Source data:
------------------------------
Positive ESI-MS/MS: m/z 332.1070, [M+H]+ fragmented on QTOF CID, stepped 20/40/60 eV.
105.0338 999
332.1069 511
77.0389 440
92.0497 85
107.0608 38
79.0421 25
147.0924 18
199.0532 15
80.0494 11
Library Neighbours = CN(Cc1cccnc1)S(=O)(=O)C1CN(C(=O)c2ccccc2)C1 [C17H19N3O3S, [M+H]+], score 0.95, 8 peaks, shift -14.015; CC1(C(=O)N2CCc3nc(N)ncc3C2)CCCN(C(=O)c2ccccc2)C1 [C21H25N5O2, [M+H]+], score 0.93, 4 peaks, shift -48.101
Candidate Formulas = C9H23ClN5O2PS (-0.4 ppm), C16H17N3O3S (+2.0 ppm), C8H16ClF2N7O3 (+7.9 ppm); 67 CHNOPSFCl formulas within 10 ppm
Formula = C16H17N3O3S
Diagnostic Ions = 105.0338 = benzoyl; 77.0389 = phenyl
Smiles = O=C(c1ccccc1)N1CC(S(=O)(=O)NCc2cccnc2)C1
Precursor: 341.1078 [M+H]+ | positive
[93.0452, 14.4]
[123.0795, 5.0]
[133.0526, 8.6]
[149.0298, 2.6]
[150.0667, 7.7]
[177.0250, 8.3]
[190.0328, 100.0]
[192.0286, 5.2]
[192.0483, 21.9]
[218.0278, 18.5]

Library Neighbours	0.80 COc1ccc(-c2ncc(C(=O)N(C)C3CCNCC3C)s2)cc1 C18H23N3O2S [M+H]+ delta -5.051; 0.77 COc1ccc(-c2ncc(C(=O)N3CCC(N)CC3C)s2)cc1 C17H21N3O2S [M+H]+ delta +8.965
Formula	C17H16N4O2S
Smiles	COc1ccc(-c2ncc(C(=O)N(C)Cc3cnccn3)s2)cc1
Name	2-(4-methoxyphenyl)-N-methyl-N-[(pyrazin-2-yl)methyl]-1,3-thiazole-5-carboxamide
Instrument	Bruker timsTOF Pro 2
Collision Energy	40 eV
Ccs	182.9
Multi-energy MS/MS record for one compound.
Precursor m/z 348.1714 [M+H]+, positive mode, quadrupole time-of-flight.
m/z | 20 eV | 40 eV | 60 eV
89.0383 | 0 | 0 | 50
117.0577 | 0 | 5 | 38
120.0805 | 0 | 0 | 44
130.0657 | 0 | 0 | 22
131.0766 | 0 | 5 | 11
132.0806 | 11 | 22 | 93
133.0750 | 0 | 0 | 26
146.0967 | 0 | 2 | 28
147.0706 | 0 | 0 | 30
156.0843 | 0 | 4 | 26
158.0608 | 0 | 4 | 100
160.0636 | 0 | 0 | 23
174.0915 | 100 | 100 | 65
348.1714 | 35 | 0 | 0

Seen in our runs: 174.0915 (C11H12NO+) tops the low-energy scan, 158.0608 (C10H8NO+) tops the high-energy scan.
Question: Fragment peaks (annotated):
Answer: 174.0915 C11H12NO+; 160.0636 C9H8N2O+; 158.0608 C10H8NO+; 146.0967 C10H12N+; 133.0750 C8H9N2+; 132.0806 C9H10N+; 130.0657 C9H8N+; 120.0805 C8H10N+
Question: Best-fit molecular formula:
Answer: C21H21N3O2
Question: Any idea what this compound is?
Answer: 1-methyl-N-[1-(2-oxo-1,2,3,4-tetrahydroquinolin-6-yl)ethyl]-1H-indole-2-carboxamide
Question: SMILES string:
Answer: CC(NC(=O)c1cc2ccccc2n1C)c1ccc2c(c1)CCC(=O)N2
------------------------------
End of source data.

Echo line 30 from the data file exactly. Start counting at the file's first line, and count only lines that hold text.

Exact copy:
Name	2-(4-methoxyphenyl)-N-methyl-N-[(pyrazin-2-yl)methyl]-1,3-thiazole-5-carboxamide